Posted by Amy the Archivist on May 16, 2008
This photo really intrigues me! In all of my RPI history travels, which includes extensive research for exhibits on student clubs and student traditions, I haven't found an explanation for this image. I hope I stumble across something someday that will help me identify this curiously dressed group of men! I'm dying to know what they were up to. Was this an early LARP club?!
Posted by Amy the Archivist on May 9, 2008
Finals week is coming to an end, and from my vantage point (limited as it may be), it has been very quiet on campus this week. It definitely feels like the semester is winding down. On the job, I often live in the past ;) and today I wondered how very different it must have been here 38 years ago this week in May.
Posted by John Dojka on April 9, 2008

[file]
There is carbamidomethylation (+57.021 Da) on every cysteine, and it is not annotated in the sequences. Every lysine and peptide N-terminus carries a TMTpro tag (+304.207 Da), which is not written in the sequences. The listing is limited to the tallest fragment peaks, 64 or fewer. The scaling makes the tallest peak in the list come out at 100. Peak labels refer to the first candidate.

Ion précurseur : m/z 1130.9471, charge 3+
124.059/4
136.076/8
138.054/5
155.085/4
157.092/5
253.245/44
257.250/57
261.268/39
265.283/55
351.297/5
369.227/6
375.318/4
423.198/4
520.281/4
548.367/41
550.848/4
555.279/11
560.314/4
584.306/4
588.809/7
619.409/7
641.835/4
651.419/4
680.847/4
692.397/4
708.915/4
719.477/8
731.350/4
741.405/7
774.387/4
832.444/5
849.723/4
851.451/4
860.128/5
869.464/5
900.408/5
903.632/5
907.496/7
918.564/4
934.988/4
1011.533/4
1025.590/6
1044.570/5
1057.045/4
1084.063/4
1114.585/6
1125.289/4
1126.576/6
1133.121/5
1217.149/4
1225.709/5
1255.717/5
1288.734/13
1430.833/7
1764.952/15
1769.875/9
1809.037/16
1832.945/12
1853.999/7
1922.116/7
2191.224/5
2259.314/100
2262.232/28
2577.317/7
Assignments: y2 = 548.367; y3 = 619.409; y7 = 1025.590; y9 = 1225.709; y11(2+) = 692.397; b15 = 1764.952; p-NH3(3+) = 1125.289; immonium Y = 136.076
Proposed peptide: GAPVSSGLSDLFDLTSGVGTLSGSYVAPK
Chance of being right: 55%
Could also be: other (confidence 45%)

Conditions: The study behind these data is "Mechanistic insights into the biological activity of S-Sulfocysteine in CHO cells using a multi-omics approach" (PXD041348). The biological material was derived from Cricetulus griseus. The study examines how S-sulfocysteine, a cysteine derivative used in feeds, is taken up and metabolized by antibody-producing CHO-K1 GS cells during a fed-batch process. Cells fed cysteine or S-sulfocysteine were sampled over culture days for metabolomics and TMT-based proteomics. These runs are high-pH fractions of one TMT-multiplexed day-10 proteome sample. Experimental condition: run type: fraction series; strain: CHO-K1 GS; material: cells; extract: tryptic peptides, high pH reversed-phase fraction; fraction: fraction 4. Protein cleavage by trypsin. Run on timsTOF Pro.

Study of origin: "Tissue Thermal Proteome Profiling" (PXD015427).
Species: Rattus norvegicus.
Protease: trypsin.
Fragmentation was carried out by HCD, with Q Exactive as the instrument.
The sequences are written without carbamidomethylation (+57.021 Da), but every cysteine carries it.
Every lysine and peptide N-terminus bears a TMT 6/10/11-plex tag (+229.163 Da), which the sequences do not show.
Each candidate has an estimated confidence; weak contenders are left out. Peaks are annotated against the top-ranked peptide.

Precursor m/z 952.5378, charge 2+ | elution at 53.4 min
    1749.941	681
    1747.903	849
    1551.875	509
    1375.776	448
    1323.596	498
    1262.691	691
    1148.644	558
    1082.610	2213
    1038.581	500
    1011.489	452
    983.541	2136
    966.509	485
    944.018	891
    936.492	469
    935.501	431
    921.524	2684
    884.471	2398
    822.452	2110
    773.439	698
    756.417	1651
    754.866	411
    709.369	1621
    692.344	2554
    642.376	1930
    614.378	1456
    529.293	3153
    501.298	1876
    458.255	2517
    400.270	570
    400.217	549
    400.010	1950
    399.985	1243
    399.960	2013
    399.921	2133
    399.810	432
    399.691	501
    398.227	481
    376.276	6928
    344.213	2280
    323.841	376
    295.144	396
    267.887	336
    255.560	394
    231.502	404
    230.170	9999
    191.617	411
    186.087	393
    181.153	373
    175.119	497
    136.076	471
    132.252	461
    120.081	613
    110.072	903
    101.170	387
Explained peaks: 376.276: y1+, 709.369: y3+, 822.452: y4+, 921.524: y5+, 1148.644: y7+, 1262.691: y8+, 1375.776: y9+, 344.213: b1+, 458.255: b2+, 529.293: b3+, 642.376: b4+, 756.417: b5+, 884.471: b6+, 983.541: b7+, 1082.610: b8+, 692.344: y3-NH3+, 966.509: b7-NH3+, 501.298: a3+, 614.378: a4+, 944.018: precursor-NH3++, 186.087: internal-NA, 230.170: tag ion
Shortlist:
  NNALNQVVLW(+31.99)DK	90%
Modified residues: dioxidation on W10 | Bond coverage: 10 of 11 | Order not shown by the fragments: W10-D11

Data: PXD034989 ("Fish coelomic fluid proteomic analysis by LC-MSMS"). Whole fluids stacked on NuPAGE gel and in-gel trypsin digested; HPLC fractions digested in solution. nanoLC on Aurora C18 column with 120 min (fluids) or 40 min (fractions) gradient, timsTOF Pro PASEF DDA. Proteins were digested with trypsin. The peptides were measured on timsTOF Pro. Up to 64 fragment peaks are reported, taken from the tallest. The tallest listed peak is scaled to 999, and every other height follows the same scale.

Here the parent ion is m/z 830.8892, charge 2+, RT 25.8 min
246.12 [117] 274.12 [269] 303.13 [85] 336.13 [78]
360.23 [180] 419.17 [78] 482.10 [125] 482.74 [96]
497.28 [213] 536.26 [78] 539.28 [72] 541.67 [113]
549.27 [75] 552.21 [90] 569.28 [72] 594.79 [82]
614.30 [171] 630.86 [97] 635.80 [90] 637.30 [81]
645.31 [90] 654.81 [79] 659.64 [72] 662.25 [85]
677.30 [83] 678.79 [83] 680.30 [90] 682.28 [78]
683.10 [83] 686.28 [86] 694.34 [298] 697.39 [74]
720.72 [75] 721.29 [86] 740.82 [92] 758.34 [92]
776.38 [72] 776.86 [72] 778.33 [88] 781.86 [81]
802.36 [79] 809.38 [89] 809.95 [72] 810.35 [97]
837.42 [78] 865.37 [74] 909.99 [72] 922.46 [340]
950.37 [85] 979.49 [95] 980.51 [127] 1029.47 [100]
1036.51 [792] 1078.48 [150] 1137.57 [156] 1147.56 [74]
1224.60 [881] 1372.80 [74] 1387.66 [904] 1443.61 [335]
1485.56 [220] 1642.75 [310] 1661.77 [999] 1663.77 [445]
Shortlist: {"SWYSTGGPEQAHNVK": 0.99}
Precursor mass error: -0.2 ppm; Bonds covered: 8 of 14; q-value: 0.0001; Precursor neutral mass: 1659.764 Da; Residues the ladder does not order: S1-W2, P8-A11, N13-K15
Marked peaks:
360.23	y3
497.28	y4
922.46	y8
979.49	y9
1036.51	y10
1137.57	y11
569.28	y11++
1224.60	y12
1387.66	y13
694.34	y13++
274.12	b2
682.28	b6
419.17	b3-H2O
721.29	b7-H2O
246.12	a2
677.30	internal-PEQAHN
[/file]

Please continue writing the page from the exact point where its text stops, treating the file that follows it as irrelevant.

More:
There are several centennials to mark this year at RPI, so I've been doing a lot of research in the period 1907 to 1909. I just installed a new exhibit in the Folsom Library titled Russell Sage Laboratory 100 Years: A Glance Back at the Beginning. One hundred years ago this month, ground was broken for the construction of Russell Sage Laboratory. Funding for the new building was made possible through a $1 million gift from Margaret Olivia Sage.
Posted by John Dojka on March 4, 2008
Every RPI student and alum has invariably heard the term "'Tute Screw" often used metaphorically and also embodied as an actual object. No one knows who coined the term or how long it has been in use, but the object itself has a documented origin. In the Fall of 1949, Sigma Phi Epsilon awarded the first 'Tute Screw in a ceremony on the '87 Field. Three hooded fraternity brothers known as "The Order of the Royal Screw" presented the "trophy" to the freshmen class.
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